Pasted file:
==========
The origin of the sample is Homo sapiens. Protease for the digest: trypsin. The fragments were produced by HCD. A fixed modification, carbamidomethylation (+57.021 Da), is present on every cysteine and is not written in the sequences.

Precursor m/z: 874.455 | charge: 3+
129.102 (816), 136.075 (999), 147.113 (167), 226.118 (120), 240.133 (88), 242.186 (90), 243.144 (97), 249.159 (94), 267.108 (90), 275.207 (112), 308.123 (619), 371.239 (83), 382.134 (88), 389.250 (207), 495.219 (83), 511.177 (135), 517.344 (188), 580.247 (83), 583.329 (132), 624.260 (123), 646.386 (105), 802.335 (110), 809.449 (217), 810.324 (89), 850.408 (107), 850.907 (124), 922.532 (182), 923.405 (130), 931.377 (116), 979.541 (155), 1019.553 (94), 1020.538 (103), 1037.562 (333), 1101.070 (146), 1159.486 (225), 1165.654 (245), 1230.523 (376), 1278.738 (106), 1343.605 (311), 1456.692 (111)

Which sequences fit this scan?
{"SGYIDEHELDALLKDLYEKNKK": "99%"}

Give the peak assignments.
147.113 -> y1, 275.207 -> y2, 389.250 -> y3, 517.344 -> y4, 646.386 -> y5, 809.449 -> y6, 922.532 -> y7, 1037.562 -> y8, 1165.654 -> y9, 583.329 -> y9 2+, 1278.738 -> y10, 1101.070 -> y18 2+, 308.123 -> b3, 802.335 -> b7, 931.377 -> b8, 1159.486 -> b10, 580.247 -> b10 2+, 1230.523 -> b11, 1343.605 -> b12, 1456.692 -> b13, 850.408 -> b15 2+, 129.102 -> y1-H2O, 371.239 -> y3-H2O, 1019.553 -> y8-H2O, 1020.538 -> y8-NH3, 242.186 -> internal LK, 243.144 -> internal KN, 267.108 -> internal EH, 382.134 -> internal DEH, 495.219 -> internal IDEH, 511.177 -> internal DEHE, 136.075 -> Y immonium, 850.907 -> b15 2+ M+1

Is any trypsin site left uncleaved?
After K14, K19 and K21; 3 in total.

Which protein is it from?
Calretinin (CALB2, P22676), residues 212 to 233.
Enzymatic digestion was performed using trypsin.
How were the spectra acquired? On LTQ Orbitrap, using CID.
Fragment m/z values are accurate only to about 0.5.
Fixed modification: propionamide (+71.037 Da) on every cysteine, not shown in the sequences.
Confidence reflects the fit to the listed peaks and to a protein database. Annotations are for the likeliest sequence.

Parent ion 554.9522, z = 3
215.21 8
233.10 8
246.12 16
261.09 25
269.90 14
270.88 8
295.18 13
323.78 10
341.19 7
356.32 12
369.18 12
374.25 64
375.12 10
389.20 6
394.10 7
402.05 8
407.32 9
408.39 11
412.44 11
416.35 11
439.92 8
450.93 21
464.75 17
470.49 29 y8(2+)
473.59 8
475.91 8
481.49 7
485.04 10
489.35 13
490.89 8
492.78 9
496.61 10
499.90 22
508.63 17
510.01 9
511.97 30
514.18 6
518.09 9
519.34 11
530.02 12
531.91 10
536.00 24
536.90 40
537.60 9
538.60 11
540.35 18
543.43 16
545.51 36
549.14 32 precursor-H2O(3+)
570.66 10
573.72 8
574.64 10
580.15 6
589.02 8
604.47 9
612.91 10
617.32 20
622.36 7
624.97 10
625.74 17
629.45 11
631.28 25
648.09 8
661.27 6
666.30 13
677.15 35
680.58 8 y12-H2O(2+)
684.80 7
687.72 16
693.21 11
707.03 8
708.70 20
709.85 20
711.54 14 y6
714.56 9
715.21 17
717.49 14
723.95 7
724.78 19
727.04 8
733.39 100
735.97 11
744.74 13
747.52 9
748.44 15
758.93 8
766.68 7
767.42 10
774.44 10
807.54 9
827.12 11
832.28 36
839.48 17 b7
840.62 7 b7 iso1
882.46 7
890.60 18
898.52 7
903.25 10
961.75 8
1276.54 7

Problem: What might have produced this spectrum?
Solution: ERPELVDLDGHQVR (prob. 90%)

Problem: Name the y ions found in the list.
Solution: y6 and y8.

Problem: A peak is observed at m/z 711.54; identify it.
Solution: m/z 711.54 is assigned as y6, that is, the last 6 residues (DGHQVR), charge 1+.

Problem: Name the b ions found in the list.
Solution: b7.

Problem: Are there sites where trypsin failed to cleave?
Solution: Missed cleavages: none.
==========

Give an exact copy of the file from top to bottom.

The origin of the sample is Homo sapiens. Protease for the digest: trypsin. The fragments were produced by HCD. A fixed modification, carbamidomethylation (+57.021 Da), is present on every cysteine and is not written in the sequences.

Precursor m/z: 874.455 | charge: 3+
129.102 (816), 136.075 (999), 147.113 (167), 226.118 (120), 240.133 (88), 242.186 (90), 243.144 (97), 249.159 (94), 267.108 (90), 275.207 (112), 308.123 (619), 371.239 (83), 382.134 (88), 389.250 (207), 495.219 (83), 511.177 (135), 517.344 (188), 580.247 (83), 583.329 (132), 624.260 (123), 646.386 (105), 802.335 (110), 809.449 (217), 810.324 (89), 850.408 (107), 850.907 (124), 922.532 (182), 923.405 (130), 931.377 (116), 979.541 (155), 1019.553 (94), 1020.538 (103), 1037.562 (333), 1101.070 (146), 1159.486 (225), 1165.654 (245), 1230.523 (376), 1278.738 (106), 1343.605 (311), 1456.692 (111)

Which sequences fit this scan?
{"SGYIDEHELDALLKDLYEKNKK": "99%"}

Give the peak assignments.
147.113 -> y1, 275.207 -> y2, 389.250 -> y3, 517.344 -> y4, 646.386 -> y5, 809.449 -> y6, 922.532 -> y7, 1037.562 -> y8, 1165.654 -> y9, 583.329 -> y9 2+, 1278.738 -> y10, 1101.070 -> y18 2+, 308.123 -> b3, 802.335 -> b7, 931.377 -> b8, 1159.486 -> b10, 580.247 -> b10 2+, 1230.523 -> b11, 1343.605 -> b12, 1456.692 -> b13, 850.408 -> b15 2+, 129.102 -> y1-H2O, 371.239 -> y3-H2O, 1019.553 -> y8-H2O, 1020.538 -> y8-NH3, 242.186 -> internal LK, 243.144 -> internal KN, 267.108 -> internal EH, 382.134 -> internal DEH, 495.219 -> internal IDEH, 511.177 -> internal DEHE, 136.075 -> Y immonium, 850.907 -> b15 2+ M+1

Is any trypsin site left uncleaved?
After K14, K19 and K21; 3 in total.

Which protein is it from?
Calretinin (CALB2, P22676), residues 212 to 233.
Enzymatic digestion was performed using trypsin.
How were the spectra acquired? On LTQ Orbitrap, using CID.
Fragment m/z values are accurate only to about 0.5.
Fixed modification: propionamide (+71.037 Da) on every cysteine, not shown in the sequences.
Confidence reflects the fit to the listed peaks and to a protein database. Annotations are for the likeliest sequence.

Parent ion 554.9522, z = 3
215.21 8
233.10 8
246.12 16
261.09 25
269.90 14
270.88 8
295.18 13
323.78 10
341.19 7
356.32 12
369.18 12
374.25 64
375.12 10
389.20 6
394.10 7
402.05 8
407.32 9
408.39 11
412.44 11
416.35 11
439.92 8
450.93 21
464.75 17
470.49 29 y8(2+)
473.59 8
475.91 8
481.49 7
485.04 10
489.35 13
490.89 8
492.78 9
496.61 10
499.90 22
508.63 17
510.01 9
511.97 30
514.18 6
518.09 9
519.34 11
530.02 12
531.91 10
536.00 24
536.90 40
537.60 9
538.60 11
540.35 18
543.43 16
545.51 36
549.14 32 precursor-H2O(3+)
570.66 10
573.72 8
574.64 10
580.15 6
589.02 8
604.47 9
612.91 10
617.32 20
622.36 7
624.97 10
625.74 17
629.45 11
631.28 25
648.09 8
661.27 6
666.30 13
677.15 35
680.58 8 y12-H2O(2+)
684.80 7
687.72 16
693.21 11
707.03 8
708.70 20
709.85 20
711.54 14 y6
714.56 9
715.21 17
717.49 14
723.95 7
724.78 19
727.04 8
733.39 100
735.97 11
744.74 13
747.52 9
748.44 15
758.93 8
766.68 7
767.42 10
774.44 10
807.54 9
827.12 11
832.28 36
839.48 17 b7
840.62 7 b7 iso1
882.46 7
890.60 18
898.52 7
903.25 10
961.75 8
1276.54 7

Problem: What might have produced this spectrum?
Solution: ERPELVDLDGHQVR (prob. 90%)

Problem: Name the y ions found in the list.
Solution: y6 and y8.

Problem: A peak is observed at m/z 711.54; identify it.
Solution: m/z 711.54 is assigned as y6, that is, the last 6 residues (DGHQVR), charge 1+.

Problem: Name the b ions found in the list.
Solution: b7.

Problem: Are there sites where trypsin failed to cleave?
Solution: Missed cleavages: none.